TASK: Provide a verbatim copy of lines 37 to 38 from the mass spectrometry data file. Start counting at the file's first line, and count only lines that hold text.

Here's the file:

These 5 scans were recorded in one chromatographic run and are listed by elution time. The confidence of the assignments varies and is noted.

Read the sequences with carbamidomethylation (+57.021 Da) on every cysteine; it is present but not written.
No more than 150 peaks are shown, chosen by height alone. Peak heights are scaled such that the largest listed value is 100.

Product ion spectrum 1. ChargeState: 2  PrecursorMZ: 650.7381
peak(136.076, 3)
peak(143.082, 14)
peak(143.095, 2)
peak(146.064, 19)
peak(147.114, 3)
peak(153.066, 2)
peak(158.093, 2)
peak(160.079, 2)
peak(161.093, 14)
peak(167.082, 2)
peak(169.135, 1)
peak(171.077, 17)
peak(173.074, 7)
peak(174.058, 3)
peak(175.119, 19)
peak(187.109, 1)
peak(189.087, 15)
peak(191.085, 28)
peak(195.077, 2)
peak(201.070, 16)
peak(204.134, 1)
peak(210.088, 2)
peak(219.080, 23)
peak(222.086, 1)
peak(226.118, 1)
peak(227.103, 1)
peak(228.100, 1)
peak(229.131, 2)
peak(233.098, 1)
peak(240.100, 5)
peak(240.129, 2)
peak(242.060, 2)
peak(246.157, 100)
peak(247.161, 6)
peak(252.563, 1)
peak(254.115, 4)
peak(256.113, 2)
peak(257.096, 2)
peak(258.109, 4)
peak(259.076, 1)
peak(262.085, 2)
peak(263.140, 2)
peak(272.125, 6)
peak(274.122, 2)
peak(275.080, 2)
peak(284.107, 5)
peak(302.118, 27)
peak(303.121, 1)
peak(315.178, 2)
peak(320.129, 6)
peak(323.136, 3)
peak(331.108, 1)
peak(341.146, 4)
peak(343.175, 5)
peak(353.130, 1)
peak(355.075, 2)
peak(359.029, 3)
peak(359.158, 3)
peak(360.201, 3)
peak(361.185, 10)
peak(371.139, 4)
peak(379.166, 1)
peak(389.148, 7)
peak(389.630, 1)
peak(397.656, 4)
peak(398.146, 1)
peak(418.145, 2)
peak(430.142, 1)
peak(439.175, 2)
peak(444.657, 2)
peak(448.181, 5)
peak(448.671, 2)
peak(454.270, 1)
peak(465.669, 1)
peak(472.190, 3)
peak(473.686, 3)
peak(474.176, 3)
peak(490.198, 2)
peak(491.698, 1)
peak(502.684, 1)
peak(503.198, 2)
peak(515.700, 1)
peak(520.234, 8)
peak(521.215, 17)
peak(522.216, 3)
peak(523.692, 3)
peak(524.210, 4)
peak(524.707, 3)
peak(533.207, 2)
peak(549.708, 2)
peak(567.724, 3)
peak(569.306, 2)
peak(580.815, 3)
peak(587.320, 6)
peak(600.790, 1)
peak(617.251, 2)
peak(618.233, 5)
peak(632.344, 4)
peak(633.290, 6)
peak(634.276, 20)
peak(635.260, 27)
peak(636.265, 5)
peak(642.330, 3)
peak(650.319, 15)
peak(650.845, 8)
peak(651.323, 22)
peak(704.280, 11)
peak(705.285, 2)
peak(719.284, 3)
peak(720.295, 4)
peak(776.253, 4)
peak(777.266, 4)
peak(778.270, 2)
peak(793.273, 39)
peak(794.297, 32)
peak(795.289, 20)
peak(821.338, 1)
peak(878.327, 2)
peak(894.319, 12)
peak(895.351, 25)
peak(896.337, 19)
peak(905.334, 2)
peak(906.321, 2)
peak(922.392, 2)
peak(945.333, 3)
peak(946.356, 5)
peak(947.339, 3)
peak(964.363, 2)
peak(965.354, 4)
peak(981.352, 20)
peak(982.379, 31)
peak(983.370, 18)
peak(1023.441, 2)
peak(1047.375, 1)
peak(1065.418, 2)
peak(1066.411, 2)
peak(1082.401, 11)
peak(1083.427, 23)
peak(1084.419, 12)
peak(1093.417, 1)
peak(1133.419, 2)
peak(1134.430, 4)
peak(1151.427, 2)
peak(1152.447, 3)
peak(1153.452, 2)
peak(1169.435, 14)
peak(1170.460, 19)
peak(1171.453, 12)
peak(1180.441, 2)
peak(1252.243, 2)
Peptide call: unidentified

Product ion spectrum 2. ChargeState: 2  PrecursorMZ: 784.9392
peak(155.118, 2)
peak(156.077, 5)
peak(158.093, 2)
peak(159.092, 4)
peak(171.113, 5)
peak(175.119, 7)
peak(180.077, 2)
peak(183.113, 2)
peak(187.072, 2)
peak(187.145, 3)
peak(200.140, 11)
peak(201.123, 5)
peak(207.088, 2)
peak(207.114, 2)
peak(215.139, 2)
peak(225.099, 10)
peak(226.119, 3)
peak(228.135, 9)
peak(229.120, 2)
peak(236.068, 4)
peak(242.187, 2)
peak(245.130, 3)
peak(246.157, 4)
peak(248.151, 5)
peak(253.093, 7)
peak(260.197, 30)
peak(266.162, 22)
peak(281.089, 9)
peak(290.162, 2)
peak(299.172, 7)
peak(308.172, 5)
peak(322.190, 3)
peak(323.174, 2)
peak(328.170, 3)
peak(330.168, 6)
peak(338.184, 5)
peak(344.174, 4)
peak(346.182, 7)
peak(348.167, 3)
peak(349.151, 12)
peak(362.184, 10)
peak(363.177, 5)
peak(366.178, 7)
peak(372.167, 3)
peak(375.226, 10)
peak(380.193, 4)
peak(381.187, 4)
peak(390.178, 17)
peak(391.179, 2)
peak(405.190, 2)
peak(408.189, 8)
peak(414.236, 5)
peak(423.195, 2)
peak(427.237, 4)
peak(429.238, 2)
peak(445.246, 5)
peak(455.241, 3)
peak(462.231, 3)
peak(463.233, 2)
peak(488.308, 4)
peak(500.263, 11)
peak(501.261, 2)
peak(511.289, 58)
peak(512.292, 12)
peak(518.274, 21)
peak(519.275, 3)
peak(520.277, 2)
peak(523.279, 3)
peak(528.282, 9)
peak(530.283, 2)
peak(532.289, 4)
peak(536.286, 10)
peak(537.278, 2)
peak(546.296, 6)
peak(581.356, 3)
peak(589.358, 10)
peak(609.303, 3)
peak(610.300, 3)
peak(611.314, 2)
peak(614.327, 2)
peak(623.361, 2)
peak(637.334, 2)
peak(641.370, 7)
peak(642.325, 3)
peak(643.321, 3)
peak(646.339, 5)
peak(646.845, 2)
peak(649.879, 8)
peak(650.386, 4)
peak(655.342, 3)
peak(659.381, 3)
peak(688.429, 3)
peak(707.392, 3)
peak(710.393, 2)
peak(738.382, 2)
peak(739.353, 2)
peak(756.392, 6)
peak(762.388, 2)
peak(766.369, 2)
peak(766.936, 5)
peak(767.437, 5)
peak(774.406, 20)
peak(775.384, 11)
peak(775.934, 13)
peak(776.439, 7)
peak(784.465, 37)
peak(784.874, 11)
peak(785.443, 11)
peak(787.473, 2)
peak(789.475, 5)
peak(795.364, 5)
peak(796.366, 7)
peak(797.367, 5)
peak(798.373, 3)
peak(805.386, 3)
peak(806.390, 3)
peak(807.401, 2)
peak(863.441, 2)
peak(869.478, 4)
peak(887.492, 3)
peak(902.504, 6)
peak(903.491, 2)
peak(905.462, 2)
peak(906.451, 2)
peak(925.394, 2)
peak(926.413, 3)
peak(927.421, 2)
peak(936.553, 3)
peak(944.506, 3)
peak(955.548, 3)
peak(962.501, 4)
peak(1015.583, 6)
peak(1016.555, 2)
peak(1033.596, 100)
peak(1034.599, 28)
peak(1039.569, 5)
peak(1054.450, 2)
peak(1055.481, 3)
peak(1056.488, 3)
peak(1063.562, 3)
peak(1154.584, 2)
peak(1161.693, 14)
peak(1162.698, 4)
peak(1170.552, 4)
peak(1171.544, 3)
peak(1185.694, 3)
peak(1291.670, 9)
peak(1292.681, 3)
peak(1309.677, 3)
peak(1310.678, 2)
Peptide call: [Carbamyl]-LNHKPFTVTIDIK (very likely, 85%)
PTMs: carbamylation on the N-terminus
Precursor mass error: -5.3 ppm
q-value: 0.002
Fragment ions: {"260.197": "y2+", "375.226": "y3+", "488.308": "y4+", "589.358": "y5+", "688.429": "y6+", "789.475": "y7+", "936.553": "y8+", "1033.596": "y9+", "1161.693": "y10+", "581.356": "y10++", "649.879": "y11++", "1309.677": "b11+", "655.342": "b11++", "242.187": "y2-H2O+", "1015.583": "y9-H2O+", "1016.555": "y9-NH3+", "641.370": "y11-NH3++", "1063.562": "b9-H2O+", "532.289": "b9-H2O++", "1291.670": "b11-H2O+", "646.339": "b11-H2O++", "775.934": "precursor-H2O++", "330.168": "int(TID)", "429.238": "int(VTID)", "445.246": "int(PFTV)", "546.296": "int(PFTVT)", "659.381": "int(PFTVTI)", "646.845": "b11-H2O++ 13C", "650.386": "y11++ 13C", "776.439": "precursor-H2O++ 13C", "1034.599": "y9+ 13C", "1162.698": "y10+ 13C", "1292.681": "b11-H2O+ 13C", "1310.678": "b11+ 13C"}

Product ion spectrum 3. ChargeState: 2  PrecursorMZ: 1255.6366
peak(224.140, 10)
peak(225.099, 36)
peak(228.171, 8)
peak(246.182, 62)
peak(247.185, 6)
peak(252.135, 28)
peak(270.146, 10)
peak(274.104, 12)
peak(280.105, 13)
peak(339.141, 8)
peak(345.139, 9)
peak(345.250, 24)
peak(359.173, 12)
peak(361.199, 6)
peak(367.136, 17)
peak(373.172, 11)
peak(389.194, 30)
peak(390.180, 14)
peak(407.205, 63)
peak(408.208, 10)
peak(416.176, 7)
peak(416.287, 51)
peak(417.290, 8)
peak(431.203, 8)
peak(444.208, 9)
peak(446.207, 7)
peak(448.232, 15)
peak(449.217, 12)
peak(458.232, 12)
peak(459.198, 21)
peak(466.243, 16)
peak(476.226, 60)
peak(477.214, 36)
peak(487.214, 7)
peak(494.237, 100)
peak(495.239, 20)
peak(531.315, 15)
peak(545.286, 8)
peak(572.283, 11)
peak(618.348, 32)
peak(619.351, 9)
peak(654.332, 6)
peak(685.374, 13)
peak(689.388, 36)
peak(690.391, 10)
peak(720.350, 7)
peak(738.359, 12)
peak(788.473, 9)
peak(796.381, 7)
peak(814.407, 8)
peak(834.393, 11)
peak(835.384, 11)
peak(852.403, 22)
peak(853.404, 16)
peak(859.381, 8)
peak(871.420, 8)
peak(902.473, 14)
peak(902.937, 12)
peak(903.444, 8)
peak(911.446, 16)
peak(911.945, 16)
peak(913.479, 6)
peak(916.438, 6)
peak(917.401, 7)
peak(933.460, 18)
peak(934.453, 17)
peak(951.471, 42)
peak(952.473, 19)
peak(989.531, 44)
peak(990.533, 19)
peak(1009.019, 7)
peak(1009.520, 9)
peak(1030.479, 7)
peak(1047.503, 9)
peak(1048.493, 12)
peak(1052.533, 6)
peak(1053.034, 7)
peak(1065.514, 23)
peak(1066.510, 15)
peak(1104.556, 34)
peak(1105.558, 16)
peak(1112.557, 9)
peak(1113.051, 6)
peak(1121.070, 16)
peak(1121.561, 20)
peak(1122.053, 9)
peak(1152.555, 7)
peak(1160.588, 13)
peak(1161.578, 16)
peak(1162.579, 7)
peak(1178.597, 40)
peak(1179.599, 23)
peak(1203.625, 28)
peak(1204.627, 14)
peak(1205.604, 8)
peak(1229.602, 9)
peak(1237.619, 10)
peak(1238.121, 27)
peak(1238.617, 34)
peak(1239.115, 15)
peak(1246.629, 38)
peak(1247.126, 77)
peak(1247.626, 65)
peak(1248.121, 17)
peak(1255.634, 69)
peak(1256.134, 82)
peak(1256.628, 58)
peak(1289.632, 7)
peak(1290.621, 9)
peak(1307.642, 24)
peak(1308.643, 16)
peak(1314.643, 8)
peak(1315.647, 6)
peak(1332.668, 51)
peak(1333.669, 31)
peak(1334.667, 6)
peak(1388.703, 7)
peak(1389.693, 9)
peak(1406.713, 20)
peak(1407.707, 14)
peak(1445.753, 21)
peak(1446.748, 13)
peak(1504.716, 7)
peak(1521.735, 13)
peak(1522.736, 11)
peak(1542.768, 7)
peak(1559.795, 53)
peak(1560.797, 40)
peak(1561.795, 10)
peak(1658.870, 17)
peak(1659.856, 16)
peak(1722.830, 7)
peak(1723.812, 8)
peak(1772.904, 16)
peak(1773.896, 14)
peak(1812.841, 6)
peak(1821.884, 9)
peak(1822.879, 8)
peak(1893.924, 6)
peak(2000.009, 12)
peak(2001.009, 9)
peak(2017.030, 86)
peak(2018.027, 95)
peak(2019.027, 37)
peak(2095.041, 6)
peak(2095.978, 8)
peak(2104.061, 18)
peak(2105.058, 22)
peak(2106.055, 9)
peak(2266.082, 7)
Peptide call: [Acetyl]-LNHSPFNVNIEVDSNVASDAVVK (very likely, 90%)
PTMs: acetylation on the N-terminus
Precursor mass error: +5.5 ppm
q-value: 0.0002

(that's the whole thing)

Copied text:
peak(246.157, 100)
peak(247.161, 6)